Understanding linkage to care with HIV self-test approach in Lusaka, Zambia - A mixed method approach

Jenala Chipungu, Samuel Bosomprah, Arianna Zanolini, Harsha Thimurthy, Roma Chilengi, Anjali Sharma, Charles B. Holmes

Research output: Contribution to journalArticlepeer-review


Introduction: HIV self-testing (HIVST) is a novel approach designed to assist in achieving the goal of at least 90% of the population that learn their HIV status. A self-test user with a positive test is required to visit a clinic to link into HIV care, yet little is known about patient preferences for linkage strategies. We examined the intention to link to care amongst potential HIVST users and the suitability of three linkage to care strategies in Lusaka Province, Zambia. Methods: We conducted a representative cross sectional survey of 1,617 individuals aged 16–49 years old in Lusaka Province. Participants were shown a video of the HIVST. Data on intention to link to care and preferred linkage to care strategies—text message, phone call and home visits were collected. Eight focus group discussions were held concurrently with survey respondents to understand their preferences between the three linkage to care strategies. Results: Of 1617 enrolled, 60% were women, 40% were men, with an average age of 27years (IQR = 22, 35). More men than women had at least secondary education (84% vs 77%) and were either employed or self-employed (67% vs. 41%). 85% (95%CI = 83 to 86) of participants said they would link to care within the first week of a positive self-test. Income >2,000 Kwacha (USD 200) per month versus income < 2,000 Kwacha (Adjusted odds ratio (AOR) = 0.59; 95%CI: 0.40 to 0.88; p = 0.009) and never versus prior HIV testers (AOR = 0.54; 95% CI: 0.32 to 0.91; p = 0.020) were associated with reduced odds of intention to link to care. 53% (95%CI = 50 to 55) preferred being prompted to link to care by home visits compared to phone call (30%) or SMS (17%). Conclusion: We found almost nine out of ten potential HIVST users in the general population intend to link to care shortly after a positive test, and preferred home visits or phone calls to facilitate linkage, rather than SMS. Also, higher income earners and those who never tested for HIV were associated with reduced odds of intention to link to care. Policy guidelines and implementation strategies for HIVST should be responsive to patient preferences for linkage to care strategies to achieve the continuum of HIV care.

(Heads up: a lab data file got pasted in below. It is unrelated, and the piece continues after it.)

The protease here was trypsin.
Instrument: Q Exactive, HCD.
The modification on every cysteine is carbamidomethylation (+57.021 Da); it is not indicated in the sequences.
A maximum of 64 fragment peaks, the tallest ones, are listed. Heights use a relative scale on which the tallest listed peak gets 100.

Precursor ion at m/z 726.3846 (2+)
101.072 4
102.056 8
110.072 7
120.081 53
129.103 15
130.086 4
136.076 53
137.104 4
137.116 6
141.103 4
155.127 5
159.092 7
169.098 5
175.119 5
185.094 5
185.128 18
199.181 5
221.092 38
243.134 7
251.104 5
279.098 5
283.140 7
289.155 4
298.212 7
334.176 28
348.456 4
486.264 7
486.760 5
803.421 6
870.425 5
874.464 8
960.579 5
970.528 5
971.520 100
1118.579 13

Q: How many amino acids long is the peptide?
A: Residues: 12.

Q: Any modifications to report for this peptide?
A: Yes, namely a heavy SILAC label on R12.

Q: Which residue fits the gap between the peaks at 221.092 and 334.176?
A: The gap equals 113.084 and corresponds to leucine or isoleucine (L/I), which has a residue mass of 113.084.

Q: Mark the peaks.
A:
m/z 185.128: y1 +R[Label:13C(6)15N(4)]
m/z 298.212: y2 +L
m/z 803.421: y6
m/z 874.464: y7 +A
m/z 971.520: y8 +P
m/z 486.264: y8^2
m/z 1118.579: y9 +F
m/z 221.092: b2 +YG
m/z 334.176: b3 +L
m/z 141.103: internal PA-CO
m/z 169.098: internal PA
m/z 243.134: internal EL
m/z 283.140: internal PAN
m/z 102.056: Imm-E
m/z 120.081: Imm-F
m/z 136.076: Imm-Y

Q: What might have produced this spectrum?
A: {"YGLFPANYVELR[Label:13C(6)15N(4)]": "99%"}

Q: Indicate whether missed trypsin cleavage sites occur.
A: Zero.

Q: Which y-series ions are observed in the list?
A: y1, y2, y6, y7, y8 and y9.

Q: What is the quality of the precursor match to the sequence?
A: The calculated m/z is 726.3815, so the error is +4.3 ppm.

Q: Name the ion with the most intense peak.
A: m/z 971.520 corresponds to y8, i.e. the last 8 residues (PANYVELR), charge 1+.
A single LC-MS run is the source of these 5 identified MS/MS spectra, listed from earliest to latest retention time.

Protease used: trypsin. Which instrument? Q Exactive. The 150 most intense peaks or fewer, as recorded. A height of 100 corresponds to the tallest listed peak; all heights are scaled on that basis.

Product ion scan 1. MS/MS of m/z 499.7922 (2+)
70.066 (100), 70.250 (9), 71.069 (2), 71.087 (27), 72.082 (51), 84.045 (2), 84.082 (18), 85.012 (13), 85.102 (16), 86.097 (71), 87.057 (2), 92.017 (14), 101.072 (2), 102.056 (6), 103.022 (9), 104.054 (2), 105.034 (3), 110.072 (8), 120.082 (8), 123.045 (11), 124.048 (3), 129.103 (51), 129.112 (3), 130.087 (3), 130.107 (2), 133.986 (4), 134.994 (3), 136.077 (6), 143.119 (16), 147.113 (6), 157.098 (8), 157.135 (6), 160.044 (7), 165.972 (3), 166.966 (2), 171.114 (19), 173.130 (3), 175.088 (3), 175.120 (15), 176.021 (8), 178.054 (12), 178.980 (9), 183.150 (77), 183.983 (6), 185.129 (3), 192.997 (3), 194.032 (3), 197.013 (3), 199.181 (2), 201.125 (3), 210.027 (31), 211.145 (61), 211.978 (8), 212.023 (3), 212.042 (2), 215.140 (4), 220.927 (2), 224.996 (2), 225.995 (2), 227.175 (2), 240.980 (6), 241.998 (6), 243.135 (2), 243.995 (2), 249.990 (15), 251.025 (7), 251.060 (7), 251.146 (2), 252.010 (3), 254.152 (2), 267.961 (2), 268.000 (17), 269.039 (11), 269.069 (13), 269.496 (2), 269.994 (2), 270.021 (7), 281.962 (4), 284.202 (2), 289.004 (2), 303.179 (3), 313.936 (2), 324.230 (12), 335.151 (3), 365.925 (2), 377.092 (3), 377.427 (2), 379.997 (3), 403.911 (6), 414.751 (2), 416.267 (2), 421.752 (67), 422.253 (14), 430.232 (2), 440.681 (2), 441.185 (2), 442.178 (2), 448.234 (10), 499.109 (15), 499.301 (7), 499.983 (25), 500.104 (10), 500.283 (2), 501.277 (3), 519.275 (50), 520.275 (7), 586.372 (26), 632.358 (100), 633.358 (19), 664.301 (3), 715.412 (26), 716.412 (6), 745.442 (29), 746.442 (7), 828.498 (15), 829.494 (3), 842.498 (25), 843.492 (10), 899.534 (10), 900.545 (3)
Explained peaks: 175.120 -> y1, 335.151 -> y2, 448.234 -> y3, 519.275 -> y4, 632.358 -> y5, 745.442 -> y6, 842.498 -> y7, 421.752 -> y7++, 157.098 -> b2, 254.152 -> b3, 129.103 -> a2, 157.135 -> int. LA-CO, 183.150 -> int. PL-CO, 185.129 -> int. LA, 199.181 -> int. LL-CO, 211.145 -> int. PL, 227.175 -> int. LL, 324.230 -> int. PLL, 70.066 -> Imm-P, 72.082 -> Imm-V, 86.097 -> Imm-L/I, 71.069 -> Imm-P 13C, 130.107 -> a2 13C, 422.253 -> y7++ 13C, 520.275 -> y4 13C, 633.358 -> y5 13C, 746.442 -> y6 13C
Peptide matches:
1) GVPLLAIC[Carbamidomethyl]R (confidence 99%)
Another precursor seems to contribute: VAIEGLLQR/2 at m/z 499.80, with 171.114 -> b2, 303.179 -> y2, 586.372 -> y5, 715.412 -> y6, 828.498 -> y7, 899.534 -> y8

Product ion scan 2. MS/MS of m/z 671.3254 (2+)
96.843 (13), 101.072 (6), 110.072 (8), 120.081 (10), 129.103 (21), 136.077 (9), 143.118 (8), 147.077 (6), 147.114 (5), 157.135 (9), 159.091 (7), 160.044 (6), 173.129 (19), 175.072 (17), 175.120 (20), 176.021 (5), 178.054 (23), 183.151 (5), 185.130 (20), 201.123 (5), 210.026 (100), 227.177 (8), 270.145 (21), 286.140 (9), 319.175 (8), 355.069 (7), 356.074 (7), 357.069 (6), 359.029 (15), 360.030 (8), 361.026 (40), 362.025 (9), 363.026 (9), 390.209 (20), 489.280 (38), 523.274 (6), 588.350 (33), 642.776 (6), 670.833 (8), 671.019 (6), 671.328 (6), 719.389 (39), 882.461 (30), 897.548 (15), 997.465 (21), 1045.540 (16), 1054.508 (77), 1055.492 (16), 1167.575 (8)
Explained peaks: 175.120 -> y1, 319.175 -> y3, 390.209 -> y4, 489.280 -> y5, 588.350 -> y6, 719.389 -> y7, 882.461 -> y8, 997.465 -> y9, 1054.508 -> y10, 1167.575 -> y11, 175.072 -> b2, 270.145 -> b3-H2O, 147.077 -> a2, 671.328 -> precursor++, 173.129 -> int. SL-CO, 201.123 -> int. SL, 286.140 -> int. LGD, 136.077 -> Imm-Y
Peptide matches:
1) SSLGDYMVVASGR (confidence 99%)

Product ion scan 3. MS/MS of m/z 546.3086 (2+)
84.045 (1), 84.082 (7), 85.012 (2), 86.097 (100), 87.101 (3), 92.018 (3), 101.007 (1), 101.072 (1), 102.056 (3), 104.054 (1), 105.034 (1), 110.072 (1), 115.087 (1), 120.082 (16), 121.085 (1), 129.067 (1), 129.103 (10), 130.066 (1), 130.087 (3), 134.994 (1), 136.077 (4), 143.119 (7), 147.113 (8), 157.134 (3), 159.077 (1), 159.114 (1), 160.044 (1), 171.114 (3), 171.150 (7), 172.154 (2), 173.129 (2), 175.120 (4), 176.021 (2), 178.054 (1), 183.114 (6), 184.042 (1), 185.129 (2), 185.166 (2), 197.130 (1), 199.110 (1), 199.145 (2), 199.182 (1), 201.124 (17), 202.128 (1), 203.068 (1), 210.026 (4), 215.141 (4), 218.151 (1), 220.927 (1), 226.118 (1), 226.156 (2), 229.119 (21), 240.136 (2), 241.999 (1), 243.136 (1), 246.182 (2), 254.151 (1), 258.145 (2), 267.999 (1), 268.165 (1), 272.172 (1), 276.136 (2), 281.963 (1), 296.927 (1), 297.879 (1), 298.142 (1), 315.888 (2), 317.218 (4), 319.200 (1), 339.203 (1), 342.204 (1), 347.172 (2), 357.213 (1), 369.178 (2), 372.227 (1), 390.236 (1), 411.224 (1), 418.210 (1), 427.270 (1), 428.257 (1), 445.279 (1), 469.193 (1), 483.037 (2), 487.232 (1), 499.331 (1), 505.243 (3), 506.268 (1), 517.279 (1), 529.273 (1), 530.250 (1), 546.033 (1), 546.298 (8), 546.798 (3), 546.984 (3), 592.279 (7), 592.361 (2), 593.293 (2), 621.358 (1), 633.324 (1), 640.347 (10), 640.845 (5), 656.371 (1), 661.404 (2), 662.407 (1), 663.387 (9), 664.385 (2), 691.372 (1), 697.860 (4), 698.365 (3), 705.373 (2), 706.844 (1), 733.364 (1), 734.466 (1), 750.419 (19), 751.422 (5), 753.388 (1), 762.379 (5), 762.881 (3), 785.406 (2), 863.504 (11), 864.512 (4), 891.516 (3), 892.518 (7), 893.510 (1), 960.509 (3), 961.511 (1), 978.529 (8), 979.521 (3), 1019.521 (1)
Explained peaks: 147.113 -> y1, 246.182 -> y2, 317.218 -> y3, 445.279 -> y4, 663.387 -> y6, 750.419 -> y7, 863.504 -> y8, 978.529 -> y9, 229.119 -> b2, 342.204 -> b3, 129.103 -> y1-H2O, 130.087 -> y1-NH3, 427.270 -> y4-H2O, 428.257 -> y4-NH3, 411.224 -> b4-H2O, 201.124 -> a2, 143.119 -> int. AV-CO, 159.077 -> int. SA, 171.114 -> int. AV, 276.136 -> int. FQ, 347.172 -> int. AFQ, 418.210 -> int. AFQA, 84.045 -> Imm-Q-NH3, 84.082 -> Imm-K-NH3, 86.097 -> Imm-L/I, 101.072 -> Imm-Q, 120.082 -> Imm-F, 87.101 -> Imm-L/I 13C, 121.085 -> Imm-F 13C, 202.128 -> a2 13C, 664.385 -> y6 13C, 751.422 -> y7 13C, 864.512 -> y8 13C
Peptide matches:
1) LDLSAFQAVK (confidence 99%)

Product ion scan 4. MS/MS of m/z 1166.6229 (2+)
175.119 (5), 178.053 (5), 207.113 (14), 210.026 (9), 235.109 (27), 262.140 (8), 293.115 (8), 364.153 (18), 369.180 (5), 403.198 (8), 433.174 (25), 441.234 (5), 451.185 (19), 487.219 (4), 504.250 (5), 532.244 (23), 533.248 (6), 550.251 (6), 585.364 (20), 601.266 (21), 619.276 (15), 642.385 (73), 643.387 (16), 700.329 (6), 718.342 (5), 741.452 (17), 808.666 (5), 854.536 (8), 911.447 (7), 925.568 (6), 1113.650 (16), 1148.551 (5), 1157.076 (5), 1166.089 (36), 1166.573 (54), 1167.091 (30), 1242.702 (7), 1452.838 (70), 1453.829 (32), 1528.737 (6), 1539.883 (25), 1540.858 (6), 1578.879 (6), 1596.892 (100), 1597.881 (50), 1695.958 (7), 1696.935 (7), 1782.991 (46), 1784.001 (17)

Original languageEnglish (US)
Article numbere0187998
JournalPloS one
Issue number11
StatePublished - Nov 2017

ASJC Scopus subject areas

  • Biochemistry, Genetics and Molecular Biology(all)
  • Agricultural and Biological Sciences(all)
  • General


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